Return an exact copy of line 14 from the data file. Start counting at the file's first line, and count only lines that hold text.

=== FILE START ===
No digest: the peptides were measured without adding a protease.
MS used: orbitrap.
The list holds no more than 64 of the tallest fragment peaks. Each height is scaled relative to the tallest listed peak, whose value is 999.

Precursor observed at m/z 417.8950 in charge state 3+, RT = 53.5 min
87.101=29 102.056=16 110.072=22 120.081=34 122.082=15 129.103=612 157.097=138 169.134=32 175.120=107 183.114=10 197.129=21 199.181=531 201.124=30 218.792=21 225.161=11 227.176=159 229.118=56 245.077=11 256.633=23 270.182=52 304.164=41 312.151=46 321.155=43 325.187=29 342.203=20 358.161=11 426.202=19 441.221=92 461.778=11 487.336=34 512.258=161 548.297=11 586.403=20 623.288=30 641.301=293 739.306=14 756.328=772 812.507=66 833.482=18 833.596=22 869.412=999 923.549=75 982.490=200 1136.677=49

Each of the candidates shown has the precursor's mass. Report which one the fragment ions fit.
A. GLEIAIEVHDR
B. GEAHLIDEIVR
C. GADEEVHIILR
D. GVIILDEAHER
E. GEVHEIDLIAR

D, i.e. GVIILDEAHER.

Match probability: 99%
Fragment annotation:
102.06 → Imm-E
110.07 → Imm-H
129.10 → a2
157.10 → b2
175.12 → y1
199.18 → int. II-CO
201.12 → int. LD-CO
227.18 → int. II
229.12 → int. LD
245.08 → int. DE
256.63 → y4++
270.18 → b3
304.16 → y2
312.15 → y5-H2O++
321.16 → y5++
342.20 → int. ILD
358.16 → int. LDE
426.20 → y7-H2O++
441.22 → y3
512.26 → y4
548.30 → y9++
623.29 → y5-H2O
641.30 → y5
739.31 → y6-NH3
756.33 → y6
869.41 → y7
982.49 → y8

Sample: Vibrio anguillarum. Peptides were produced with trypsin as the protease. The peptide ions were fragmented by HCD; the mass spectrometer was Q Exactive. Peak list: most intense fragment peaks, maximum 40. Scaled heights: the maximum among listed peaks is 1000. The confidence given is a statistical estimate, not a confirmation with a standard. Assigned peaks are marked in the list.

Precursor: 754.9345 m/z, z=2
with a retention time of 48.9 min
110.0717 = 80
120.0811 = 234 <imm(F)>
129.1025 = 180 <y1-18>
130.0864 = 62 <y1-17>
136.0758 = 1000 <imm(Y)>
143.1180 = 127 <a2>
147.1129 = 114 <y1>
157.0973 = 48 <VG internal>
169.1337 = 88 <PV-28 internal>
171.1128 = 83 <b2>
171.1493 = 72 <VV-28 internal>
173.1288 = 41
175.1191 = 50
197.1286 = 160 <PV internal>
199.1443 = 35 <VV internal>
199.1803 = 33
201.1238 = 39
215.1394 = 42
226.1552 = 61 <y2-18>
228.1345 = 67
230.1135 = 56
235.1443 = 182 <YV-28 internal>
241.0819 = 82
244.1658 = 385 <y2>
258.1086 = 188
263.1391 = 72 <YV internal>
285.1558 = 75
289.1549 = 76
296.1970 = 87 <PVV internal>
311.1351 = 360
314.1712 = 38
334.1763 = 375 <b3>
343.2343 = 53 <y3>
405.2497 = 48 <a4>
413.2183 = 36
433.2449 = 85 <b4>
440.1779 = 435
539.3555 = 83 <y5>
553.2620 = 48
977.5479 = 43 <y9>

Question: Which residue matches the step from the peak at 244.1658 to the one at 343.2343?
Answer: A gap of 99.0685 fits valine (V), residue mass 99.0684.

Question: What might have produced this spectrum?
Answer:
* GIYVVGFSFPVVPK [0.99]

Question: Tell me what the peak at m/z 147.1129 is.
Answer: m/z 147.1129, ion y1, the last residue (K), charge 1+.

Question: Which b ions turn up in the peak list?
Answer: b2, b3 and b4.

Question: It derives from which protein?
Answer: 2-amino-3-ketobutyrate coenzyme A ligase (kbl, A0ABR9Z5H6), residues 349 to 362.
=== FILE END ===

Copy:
Fragment annotation: